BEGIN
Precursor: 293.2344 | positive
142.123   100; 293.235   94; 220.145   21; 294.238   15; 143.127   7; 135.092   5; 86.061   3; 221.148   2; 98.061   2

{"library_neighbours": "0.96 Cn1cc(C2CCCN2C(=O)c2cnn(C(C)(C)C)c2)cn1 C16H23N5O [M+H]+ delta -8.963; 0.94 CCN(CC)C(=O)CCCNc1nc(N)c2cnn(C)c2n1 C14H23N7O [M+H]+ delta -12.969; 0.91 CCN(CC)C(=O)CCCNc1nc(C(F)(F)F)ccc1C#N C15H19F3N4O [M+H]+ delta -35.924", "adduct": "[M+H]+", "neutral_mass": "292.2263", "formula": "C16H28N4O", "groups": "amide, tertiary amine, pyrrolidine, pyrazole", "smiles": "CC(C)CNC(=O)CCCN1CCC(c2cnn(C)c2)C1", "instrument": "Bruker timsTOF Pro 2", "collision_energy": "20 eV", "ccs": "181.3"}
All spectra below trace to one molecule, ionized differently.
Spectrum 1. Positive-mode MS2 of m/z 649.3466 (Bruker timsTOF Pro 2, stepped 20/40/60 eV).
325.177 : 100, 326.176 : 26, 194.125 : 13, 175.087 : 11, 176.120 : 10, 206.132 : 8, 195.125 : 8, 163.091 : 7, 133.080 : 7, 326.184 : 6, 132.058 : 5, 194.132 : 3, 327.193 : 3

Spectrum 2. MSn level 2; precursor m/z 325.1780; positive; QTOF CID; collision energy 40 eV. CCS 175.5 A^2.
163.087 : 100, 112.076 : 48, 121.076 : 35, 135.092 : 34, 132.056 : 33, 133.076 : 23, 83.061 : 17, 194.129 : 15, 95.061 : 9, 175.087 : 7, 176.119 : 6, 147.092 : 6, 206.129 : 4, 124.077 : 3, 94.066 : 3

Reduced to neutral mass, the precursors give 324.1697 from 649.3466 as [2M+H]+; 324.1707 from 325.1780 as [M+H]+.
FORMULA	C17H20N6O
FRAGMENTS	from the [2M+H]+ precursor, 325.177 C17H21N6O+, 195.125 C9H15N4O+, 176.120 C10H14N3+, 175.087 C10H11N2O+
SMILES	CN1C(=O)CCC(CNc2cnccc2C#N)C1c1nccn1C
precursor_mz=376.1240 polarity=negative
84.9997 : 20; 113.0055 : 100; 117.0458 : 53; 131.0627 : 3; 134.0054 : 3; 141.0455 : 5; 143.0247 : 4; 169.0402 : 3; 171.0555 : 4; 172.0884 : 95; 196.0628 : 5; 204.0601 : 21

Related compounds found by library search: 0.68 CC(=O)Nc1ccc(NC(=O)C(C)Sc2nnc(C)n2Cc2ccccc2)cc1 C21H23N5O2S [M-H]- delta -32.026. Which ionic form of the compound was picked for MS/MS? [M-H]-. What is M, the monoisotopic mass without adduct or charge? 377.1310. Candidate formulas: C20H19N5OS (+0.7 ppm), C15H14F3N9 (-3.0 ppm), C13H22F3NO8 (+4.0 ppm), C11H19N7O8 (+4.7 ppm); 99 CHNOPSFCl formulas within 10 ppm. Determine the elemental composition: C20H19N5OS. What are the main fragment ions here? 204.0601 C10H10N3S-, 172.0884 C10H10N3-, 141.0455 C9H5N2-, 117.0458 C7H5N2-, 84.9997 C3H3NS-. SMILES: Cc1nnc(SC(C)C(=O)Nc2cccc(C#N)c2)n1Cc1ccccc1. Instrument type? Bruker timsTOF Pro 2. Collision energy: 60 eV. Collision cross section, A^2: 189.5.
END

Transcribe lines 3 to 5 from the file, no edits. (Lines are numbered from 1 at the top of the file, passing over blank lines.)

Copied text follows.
{"library_neighbours": "0.96 Cn1cc(C2CCCN2C(=O)c2cnn(C(C)(C)C)c2)cn1 C16H23N5O [M+H]+ delta -8.963; 0.94 CCN(CC)C(=O)CCCNc1nc(N)c2cnn(C)c2n1 C14H23N7O [M+H]+ delta -12.969; 0.91 CCN(CC)C(=O)CCCNc1nc(C(F)(F)F)ccc1C#N C15H19F3N4O [M+H]+ delta -35.924", "adduct": "[M+H]+", "neutral_mass": "292.2263", "formula": "C16H28N4O", "groups": "amide, tertiary amine, pyrrolidine, pyrazole", "smiles": "CC(C)CNC(=O)CCCN1CCC(c2cnn(C)c2)C1", "instrument": "Bruker timsTOF Pro 2", "collision_energy": "20 eV", "ccs": "181.3"}
All spectra below trace to one molecule, ionized differently.
Spectrum 1. Positive-mode MS2 of m/z 649.3466 (Bruker timsTOF Pro 2, stepped 20/40/60 eV).